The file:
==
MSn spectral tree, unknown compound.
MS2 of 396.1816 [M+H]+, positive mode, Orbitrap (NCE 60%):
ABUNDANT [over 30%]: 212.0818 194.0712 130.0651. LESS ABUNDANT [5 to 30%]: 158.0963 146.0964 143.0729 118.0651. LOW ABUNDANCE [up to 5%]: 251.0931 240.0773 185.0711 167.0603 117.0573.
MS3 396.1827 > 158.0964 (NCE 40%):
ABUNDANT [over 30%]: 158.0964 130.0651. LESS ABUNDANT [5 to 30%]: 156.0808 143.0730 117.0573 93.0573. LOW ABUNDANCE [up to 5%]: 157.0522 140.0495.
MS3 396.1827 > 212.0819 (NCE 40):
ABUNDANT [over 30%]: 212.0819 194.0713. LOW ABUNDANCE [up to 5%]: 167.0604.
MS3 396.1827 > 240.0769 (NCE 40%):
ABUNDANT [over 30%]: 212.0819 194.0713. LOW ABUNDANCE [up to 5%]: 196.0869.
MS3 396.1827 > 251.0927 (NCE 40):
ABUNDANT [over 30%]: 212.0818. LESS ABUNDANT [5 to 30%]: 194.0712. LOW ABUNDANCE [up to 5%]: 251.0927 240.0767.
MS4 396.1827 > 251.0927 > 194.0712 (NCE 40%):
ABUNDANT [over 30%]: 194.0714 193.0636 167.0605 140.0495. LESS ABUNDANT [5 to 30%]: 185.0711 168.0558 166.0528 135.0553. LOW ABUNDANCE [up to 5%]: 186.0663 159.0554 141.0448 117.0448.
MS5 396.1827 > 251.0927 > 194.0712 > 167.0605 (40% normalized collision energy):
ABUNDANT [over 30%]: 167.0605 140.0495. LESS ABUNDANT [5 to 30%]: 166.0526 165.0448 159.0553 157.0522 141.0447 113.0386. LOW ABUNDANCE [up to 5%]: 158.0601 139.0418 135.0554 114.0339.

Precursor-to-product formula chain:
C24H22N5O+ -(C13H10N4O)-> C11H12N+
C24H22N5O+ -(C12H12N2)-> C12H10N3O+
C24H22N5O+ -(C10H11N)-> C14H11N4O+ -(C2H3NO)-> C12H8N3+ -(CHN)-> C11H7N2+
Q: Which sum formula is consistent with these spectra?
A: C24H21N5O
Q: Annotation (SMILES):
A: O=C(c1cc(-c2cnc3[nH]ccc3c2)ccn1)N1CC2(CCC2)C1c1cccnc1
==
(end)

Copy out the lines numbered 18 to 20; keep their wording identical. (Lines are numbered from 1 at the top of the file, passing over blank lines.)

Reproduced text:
C24H22N5O+ -(C12H12N2)-> C12H10N3O+
C24H22N5O+ -(C10H11N)-> C14H11N4O+ -(C2H3NO)-> C12H8N3+ -(CHN)-> C11H7N2+
Q: Which sum formula is consistent with these spectra?